Then he gets really philosophical: “In America they don’t understand that everything’s connected to everything that’s gone before. You appreciate the history of the music just like you keep the building that’s 1,000 years old. In the States, they just knock it down and build a new one.”
Back home, though, he notes that younger people have started to sit up and take notice. “My show’s now winning acclaim in Detroit,” he said. “I tell the kids, this is your legacy.”
Yet this is a 70-year-old with an eye very much on the future. Later this year he is due in Canada to record a new album. The project was put on hold when his mother was taken ill, but now he says he is perfecting the material. “It’s some of the best stuff I’ve done.”
He has also started work on a book about his life with writer, historian and good friend Michael Hurtt. They won’t be short of material. Melvin rubbed shoulders with many of the greats through a golden age – J J Barnes, Steve Mancha, Darryl Banks to name but a few.
Highlights of a biography might include:
l Forming a band the Jaywalkers with then Motown star of the future David Ruffin;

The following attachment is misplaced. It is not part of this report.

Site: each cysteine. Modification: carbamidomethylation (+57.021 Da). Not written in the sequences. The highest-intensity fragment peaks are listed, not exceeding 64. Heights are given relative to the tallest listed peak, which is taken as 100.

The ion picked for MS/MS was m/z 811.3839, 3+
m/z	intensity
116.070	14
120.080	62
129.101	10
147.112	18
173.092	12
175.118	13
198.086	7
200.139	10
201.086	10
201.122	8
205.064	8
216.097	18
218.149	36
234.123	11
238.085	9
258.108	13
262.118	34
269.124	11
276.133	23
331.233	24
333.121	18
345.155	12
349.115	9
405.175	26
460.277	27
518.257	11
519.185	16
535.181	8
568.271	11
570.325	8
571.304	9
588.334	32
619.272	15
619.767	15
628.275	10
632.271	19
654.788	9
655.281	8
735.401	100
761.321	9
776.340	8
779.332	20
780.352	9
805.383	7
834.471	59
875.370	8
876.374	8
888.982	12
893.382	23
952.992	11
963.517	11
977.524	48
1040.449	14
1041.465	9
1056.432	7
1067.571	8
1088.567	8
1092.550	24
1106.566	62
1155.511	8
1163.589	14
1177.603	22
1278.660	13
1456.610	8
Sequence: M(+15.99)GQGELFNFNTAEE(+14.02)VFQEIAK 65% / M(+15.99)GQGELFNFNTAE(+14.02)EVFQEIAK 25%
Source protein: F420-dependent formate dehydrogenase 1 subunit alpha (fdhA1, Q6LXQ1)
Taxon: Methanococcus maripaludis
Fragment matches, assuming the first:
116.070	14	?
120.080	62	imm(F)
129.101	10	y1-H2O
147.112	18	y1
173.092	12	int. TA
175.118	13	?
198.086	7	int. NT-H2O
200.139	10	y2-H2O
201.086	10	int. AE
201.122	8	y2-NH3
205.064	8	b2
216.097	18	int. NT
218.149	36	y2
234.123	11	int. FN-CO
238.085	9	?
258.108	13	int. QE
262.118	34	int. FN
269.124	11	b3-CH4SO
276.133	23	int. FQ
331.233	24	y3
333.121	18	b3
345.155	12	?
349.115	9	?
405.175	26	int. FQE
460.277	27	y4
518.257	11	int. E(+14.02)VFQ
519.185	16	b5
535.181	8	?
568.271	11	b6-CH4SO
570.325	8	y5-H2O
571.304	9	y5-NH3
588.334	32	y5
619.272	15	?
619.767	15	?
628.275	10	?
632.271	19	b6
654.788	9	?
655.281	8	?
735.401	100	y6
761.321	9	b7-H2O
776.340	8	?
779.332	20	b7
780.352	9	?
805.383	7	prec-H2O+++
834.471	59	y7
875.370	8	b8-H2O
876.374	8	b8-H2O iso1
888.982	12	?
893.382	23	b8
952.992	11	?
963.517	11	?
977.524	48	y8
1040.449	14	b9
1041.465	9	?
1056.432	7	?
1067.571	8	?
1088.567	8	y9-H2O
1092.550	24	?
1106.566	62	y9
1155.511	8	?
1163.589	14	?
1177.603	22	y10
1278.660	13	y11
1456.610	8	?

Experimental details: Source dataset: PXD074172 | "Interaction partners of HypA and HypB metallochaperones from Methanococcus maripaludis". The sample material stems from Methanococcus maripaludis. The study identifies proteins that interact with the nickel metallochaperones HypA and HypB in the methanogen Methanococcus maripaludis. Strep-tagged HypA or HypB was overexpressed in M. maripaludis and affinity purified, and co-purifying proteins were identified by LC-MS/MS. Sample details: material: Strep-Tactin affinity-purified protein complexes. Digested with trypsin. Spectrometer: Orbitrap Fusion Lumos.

l His long friendship and working relationship with Johnnie Mae Matthews;
l His spell as drummer with Smokey Robinson and the Miracles – before he learned to read music;
l His fascination with Jackie Wilson who he still cites as his favourite male artist.
Of course there have been some experiences Melvin might rather forget in an industry quick to exploit.
For instance, the case of Edward Hamilton’s I’m Gonna Love You. Melvin wrote and produced it, but he didn’t always get full credit on the record label. On Carrie he’s named as producer, on Mary Jane it goes to L Beatty.
“They didn’t want to pay me or give me the credit. It doesn’t make me feel good.
Of course I said ‘you welshed on your agreement,’ but I moved on. I didn’t want to fill myself with bitterness and anger.”
For aficionados of the music, it’s difficult to understand how artists who made such a contribution were never properly recognised, financially or otherwise. But there is always reward for them in the UK, as Melvin happily acknowledges.
“You guys are the keepers of the music. That’s why I call you my soul angels.”
Some of Melvin’s music performed for his fans during this tour:
Chains of Love, I’m The One Who Loves You, Find a Quiet Place, Wedding Bells, Double or Nothing, Somethings, I’m Gonna Love You, I Need My Baby, Nothing Too Good, I Must Love You.
Ten things you might not know about Melvin…
l Born in Georgia, August 29, 1942
l Middle name Lincoln
l Joined the navy as a teenager but couldn’t swim
l Didn’t take a day job until his 40s when he began work for the post office
l Most like to meet… Eric Clapton
l Favourite female artist Etta James
l Has his own record label, Rock Mill
l Likes to keep fit by running
l He enjoys boating with his brother
l …but music is 24/7. “There’s always something going round in my head.”